During the process of writing and editing (with Jay Cornell) a book about these types of advances, I got to experience the head spinning vertiginous nature of technological and scientific acceleration.

The book, Transcendence: The Disinformation Encyclopedia of Transhumanism and the Singularity, was written primarily in 2013 and released at the start of this year. In the between-time, astonishing, mind blowing things occurred in many of the areas we wrote about. In at least one case, cryonics, we were very skeptical while writing about it. But the future started to get weirder behind our backs.

Here are just a few of the things that hit the news in 2014 and thus far in 2015 that bode well for a strange, interesting and promising near future.

• Cryonics: Doctors at UPMC Presbyterian Hospital in Pittsburgh will place ten patients with life-threatening gunshot or knife wounds in a sort of suspended animation, theoretically allowing them more time to fix the injuries. They won’t quite be raising the dead through science, but if this work succeeds, cryonics will have to be taken very seriously as an alternative to dying.

• Nanobots in the human body: This year, nanotech scientists working in Israel announced a trial of nanobots to fight cancer. As the website Next Big Future exclaimed, “This is the development of the vision of nanomedicine. This is the realization of the power of DNA nanotechnology. This is programmable DNA nanotechnology.”

Nanotech enthusiasts have long treasured the hope that molecular “robots” — i.e., nanobots — could be designed to enter the body and eat plaque, kill cancerous cells, repair damaged tissue and, in general, act like a team of minuscule crack repairmen (or repairpersons, if you prefer) fixing anything that starts to go wrong before it can create much damage. This year marks a first really big hopeful step towards that potentially healthy and long-lived future.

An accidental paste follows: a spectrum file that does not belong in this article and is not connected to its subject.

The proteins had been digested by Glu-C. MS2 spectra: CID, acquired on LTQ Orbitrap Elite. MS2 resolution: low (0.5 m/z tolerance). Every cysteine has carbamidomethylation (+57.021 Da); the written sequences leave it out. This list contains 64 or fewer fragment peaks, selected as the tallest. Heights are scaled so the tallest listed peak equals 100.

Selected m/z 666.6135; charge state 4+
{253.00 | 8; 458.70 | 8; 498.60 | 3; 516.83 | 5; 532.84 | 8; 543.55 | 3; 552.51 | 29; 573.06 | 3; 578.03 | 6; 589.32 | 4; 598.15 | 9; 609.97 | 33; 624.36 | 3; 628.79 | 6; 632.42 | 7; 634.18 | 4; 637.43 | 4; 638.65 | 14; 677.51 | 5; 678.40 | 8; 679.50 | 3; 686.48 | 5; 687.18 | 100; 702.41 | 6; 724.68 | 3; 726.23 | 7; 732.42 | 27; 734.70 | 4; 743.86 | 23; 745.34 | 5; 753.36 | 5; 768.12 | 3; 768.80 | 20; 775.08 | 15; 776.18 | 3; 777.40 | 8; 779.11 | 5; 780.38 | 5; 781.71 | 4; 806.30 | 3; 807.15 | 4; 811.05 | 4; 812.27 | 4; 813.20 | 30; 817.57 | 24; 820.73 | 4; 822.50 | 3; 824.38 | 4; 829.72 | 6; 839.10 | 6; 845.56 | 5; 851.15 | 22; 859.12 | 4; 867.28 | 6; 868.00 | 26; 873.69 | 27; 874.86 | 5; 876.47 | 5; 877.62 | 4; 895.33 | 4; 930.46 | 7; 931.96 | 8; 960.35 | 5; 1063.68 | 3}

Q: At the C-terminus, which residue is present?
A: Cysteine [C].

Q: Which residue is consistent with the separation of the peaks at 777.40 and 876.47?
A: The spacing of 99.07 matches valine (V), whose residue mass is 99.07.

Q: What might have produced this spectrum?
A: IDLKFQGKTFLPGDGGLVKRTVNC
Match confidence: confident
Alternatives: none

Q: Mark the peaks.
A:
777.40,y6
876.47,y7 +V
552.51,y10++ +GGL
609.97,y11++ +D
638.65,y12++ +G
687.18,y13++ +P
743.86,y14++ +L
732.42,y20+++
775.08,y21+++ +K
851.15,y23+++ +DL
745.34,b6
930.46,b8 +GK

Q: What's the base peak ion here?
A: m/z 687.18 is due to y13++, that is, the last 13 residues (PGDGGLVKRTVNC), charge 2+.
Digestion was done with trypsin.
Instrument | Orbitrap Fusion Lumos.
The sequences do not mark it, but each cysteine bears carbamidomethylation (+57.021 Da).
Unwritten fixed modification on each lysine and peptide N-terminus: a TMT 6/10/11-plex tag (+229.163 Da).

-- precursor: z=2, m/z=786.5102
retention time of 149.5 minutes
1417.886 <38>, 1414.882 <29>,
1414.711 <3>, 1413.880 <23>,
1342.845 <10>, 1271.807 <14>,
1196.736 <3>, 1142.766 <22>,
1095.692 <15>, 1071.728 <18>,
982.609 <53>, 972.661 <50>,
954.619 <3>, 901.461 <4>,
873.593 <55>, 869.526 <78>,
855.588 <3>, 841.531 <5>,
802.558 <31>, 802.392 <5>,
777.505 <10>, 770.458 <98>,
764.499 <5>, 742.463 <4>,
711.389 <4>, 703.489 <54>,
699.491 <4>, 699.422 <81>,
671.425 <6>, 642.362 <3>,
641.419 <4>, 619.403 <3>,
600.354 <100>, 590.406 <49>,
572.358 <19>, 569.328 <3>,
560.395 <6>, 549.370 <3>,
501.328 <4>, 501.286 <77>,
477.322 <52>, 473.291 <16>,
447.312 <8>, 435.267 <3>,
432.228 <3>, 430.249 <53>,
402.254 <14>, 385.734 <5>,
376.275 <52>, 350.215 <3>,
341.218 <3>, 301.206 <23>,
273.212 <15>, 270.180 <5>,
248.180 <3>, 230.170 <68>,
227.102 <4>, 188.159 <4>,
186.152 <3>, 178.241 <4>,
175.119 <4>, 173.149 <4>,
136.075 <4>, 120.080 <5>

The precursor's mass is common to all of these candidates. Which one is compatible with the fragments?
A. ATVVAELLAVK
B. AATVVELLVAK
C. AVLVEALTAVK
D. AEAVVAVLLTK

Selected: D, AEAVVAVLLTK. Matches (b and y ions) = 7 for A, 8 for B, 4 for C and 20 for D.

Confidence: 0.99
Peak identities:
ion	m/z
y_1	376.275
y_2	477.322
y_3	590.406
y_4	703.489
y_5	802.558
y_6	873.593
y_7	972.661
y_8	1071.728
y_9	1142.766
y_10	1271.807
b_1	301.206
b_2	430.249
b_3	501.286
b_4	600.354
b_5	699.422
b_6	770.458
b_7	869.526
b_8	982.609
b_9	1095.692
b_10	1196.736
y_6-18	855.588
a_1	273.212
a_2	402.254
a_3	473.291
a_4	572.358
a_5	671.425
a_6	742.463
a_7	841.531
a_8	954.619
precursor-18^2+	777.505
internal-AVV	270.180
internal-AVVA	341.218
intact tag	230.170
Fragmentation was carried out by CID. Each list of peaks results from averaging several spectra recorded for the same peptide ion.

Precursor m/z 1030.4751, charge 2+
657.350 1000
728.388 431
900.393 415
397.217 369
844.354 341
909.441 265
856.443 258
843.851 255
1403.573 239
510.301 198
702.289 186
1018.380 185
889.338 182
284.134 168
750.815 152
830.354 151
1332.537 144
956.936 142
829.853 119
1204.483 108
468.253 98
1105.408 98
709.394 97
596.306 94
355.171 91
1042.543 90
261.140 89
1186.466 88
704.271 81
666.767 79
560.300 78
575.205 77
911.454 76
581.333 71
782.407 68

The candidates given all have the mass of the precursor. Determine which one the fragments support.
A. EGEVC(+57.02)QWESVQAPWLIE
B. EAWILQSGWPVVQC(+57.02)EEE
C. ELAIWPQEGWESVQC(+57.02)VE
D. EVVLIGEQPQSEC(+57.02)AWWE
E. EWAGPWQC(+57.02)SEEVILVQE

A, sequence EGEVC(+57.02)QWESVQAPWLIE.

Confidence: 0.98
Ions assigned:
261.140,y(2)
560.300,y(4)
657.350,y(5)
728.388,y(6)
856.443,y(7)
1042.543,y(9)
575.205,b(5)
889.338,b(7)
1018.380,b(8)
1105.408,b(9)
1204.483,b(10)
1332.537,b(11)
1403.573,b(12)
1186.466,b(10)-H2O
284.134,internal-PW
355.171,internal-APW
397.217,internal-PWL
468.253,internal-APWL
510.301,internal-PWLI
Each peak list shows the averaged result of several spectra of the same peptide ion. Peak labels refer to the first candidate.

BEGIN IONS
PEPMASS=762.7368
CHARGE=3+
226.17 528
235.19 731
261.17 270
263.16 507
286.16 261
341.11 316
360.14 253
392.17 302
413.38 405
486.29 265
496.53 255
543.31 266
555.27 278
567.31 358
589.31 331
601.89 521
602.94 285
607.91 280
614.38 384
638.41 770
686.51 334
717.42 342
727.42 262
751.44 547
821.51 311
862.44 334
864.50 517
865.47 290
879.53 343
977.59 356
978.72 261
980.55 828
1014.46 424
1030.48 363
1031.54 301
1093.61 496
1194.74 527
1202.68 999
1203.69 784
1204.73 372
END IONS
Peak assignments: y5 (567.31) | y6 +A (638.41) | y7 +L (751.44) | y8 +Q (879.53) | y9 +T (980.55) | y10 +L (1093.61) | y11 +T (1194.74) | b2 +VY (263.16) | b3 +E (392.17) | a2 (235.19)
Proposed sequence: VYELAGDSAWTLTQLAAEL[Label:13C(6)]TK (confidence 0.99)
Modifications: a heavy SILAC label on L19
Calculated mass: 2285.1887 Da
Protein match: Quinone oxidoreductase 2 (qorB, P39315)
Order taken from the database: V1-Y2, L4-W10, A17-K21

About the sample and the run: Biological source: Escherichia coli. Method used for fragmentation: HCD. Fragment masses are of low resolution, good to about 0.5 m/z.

• 3D printed organs: Organovo used a 3D printer to make liver tissue. Fully printed replacement organs are only a matter of time. If nanotech can’t keep your organs young, print a new one.

• Reversing aging: Harvard Researchers have discovered a chemical that can actually reverse aging cells in mice. We continue to gather evidence that aging can be slowed, stopped and now reversed in living creatures, including mammals. We work our way up the food chain towards our selves.

• Brain enhancement: Researchers at Duke University found a type of neuron that can tell stem cells to make more new neurons. The scientists involved actually point to intelligence increase as a goal of their project, saying that they hope that they will find ways to “engage certain circuits of the brain to lead to a hardware upgrade.”

More brain enhancement: In the area of optogenetics and neuroscience, researchers successfully manipulated brain activity with pulses of laser light.

• Still more brain enhancement: DARPA announced a four year plan to create a brain implant that can restore memories. As Cornell and I noted in our book, we are on the cusp of technologies that can preserve memories, erase memories and, on a more frightening note, implant memories. DARPA also has a five-year program to create a brain implant that can fight mental disorders. Again, the ambiguity of allowing the army to alter your brain must be noted, but given the suffering caused by mental illness, this would seem, in balance, to be a good thing

We live in a time when the announcement of a transgender man giving birth (it happened) or a system that shows images of your thoughts and dreams on a screen (it happened in 2008) barely rates a blip and a raised eyebrow amidst the deluge of news items related to science, or global troubles, or Kim Kardashian’s rear parts. But what William Gibson said is now true. The future is here. It’s just not (evenly) distributed yet.”